Pew survey: U.S. Catholics split on church’s direction, open to a pope from anywhere

(NCR) As Pope Benedict XVI faces his final days on the throne of St. Peter, a majority of U.S. Catholics view his papacy favorably, and almost six in 10 have no qualms should his successor come from the developing world or open marriage to priests.

According to a Feb. 21 study by the Pew Forum on Religion and Public Life, 74 percent of Catholics expressed a favorable opinion of Benedict. That three-fourths figure reflected the average favorability Benedict garnered in the United States throughout his pontificate, with his highest approval (83 percent) coming in April 2008 during his five-day visit to New York and Washington, D.C.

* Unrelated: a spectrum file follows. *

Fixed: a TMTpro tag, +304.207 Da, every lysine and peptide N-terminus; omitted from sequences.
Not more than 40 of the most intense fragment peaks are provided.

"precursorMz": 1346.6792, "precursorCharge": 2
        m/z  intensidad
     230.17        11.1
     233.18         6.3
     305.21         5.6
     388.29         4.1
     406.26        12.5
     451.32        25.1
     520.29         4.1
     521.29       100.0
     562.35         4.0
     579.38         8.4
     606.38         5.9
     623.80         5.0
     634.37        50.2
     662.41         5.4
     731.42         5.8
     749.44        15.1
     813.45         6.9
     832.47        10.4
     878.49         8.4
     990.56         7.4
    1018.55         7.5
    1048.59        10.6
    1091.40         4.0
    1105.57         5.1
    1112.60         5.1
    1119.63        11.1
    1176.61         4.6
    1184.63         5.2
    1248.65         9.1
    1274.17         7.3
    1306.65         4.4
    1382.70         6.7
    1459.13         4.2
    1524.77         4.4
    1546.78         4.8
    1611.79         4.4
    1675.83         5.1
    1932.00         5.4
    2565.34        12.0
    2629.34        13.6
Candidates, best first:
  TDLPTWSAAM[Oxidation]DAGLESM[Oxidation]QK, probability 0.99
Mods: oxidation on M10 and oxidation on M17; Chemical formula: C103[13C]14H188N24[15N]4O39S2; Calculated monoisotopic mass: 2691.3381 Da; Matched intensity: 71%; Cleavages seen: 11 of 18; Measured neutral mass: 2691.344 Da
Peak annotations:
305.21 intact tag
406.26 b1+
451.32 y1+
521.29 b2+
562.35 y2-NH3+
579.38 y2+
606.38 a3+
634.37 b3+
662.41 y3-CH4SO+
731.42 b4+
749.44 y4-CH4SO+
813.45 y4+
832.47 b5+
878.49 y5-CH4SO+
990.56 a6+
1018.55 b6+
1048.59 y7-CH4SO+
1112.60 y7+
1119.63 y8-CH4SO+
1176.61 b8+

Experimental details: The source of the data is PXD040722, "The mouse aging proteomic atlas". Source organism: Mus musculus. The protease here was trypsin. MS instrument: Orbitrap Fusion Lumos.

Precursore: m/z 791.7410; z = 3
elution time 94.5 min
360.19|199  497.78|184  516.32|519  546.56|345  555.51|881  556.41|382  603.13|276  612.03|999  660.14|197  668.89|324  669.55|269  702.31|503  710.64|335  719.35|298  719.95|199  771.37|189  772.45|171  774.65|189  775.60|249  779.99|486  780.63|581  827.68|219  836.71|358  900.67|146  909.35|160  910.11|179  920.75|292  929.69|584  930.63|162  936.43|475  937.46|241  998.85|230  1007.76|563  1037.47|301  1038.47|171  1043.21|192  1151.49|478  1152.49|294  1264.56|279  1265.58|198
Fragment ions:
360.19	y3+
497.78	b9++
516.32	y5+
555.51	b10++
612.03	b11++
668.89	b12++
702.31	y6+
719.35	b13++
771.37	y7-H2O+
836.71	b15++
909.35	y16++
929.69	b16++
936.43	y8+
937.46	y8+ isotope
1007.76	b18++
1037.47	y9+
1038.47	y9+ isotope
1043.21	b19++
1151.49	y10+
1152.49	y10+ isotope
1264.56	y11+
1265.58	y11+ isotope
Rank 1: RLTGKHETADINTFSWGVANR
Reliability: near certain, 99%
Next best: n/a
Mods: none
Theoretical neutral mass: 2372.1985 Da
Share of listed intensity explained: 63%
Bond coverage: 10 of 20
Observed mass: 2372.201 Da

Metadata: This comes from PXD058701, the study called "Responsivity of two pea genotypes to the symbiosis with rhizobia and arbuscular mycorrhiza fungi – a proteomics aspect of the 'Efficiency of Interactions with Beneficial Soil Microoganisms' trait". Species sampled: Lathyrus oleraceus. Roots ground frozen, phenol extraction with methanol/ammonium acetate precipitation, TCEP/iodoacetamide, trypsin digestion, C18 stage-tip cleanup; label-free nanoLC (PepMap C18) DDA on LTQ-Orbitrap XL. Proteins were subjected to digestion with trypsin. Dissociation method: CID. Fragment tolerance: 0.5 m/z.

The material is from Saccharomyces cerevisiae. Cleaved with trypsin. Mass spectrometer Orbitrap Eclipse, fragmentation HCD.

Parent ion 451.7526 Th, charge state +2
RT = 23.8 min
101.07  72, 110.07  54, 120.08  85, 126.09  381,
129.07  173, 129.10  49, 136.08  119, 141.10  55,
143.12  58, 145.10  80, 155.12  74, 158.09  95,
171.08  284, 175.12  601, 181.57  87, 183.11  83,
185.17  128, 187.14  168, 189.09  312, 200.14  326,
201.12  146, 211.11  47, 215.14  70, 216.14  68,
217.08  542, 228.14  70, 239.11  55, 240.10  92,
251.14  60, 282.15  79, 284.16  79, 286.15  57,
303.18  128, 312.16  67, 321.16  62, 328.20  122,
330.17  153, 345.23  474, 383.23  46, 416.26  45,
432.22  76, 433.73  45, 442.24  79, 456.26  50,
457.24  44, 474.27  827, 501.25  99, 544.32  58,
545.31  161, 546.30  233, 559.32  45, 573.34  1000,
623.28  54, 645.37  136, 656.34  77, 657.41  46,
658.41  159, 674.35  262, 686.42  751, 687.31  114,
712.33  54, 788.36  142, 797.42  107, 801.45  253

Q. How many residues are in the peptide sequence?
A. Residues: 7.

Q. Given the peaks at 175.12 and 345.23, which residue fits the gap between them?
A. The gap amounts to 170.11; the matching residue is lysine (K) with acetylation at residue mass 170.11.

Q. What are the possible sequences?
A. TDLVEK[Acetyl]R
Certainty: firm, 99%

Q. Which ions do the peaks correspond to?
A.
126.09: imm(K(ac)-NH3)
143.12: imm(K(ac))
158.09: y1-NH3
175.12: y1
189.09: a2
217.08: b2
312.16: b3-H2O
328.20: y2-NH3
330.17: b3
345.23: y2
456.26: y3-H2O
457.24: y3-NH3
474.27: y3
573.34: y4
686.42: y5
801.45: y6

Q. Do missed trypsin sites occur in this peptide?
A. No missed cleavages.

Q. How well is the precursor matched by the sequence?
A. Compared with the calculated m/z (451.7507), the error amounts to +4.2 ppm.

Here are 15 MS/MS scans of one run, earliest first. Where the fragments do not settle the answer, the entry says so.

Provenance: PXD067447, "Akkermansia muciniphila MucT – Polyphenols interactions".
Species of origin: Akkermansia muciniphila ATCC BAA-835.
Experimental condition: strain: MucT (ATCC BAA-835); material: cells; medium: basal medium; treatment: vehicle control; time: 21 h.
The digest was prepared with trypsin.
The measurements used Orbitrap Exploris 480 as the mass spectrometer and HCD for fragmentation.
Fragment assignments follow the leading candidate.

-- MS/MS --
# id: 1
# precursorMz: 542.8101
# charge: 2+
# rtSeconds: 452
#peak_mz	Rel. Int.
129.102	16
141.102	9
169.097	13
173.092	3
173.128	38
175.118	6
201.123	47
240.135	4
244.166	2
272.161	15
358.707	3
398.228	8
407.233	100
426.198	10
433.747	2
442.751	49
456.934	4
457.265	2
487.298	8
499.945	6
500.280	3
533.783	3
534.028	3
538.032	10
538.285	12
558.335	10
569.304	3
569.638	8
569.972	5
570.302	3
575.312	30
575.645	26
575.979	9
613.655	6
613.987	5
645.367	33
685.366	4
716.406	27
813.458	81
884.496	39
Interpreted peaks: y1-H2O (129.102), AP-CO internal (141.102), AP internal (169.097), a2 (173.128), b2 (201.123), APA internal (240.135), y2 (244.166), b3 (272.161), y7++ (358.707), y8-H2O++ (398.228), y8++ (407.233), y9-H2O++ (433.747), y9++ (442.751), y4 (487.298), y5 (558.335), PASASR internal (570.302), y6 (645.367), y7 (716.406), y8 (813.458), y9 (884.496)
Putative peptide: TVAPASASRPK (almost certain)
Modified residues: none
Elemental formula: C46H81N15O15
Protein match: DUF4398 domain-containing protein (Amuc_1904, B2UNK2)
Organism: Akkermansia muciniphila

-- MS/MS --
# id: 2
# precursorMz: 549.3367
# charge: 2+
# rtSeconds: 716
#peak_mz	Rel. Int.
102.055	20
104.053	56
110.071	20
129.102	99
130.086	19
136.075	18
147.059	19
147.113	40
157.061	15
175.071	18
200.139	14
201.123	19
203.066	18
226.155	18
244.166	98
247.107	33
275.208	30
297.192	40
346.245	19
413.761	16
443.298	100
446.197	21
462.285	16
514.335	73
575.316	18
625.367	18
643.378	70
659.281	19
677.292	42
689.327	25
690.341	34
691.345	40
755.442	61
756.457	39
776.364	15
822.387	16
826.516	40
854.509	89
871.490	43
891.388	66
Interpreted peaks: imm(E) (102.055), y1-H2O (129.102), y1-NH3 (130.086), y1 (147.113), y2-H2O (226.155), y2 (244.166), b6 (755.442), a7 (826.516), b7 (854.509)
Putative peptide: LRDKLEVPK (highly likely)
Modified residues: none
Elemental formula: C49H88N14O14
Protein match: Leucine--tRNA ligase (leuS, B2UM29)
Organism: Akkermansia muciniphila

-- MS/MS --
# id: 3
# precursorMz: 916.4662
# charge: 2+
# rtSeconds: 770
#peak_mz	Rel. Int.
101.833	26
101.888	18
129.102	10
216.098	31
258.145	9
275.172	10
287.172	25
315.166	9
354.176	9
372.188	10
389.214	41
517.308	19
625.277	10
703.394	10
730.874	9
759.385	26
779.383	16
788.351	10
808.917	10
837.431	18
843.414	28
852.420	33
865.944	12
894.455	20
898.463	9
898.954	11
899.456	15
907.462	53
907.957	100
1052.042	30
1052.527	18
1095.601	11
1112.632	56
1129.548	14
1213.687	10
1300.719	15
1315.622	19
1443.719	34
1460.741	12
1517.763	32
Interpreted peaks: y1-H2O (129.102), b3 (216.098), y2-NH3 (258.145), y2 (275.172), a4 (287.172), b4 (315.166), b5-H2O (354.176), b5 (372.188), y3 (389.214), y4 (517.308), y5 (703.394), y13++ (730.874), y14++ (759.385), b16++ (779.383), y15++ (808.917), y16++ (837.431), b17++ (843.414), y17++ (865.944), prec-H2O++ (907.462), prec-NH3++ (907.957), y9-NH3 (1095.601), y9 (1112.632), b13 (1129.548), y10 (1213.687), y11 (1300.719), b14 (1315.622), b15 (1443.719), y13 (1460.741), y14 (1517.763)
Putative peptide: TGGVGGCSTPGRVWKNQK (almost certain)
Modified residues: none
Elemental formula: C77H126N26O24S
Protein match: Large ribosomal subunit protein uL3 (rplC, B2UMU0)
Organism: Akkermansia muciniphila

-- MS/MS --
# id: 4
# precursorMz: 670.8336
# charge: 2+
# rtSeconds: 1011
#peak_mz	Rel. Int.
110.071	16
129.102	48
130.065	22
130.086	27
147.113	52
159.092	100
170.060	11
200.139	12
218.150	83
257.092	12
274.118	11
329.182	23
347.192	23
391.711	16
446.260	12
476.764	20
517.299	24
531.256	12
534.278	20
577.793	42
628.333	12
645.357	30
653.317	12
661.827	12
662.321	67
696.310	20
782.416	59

While Benedict’s favorability remains high, it falls well below that of his predecessor, Pope John Paul II, who averaged approval ratings in the low 90s from 1987-1996.

Looking at specific pieces of Benedict’s legacy, Catholics expressed greater satisfaction with his work promoting interfaith relations (55 percent) than with his track record addressing the clergy sex abuse scandal (33 percent), with 63 percent of Catholics saying he had done a poor or fair job. Satisfaction ratings on both issues peaked in light of his U.S. visit.

The Pew Forum conducted the poll Feb. 14-17 by telephone, surveying 1,003 adults (212 Catholics). [more]